Species: Several, most importantly seagull (Larus argentatus) and cuckoo (Cuculus canorus).
Source: Two Old English lyric elegies: ‘The Seafarer’ and ’The Wanderer’.
Date: Seafarer c.850, Wanderer c.900 AD. (Klinck, 1992:13-21)
Highlights: Tolkien’s totally stole the idea of “sea-longing” from medieval poetry.
Now I’m not saying Tolkien was a sneaking-snaking-snarer who purposefully snuck medieval literature into his stories to educate people, but, well, they didn’t call him Professor for nothing.
Photograph by Julian Nitzsche CC-BY-SA 3.0.
Posted in Birds, English
Tagged 10th century, 9th century, civilisation vs nature, coastland, cuckoo, ecosensitive approach, elegy, folkloric approach, heroic age, linguistic drift, literary approach, medieval vision, middle earth, modern, nature is a moral guide, nature is a pest, nature is a texture, ocean, Old English, Seagull, sermon, The Seafarer, The Wanderer, tolkien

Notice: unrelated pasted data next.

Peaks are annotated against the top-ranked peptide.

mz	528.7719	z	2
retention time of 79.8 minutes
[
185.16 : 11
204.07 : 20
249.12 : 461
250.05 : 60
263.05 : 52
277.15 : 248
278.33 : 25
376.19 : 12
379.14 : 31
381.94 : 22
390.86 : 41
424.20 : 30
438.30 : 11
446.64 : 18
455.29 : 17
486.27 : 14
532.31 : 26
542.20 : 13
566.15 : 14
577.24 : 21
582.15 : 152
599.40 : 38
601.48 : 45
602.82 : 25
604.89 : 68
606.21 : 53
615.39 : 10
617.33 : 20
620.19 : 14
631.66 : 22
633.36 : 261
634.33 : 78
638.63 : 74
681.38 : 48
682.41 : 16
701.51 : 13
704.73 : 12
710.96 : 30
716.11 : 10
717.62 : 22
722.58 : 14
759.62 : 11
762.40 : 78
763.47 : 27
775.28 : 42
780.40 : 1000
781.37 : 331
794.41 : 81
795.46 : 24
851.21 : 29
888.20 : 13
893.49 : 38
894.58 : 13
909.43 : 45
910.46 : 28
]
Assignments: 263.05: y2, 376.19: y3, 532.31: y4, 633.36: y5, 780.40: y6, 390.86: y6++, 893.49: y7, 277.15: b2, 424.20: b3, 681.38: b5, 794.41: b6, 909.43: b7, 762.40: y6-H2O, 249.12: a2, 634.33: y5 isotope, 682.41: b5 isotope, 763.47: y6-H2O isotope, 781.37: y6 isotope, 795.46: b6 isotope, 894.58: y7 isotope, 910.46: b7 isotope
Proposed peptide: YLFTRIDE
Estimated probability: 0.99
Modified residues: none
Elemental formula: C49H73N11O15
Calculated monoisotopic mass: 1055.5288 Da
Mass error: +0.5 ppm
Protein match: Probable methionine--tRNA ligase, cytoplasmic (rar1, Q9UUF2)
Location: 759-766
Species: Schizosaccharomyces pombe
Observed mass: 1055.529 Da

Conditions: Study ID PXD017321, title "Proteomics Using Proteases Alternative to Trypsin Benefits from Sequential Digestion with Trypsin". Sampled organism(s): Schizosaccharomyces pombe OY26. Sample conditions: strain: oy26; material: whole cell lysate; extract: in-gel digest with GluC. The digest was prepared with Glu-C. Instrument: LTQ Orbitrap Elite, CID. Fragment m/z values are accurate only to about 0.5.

Species mentioned: Two bloodthirsty white tailed (sea) eagles (H. albicilla).
Source: ‘Canu Heledd’, a depressing but beautiful Welsh cycle of poetry.
Date of Source: Most likely c.850-900 A.D. but uncertain. Manuscript date: 1250.
Highlights: eagles eat the carrion of dead soldiers. Two eagles in particular seem to embody the genius loci (spirit of the place) where they live. They are seen in coastal woods, eating carrion and fish like real life sea eagles.
Posted in Birds, British, Welsh
Tagged battlefield, beasts of battle, ecosensitive approach, elegy, englynion, extinction, heroes as animals, hierarchy of birds, literary approach, persecution, saga poetry, scavengers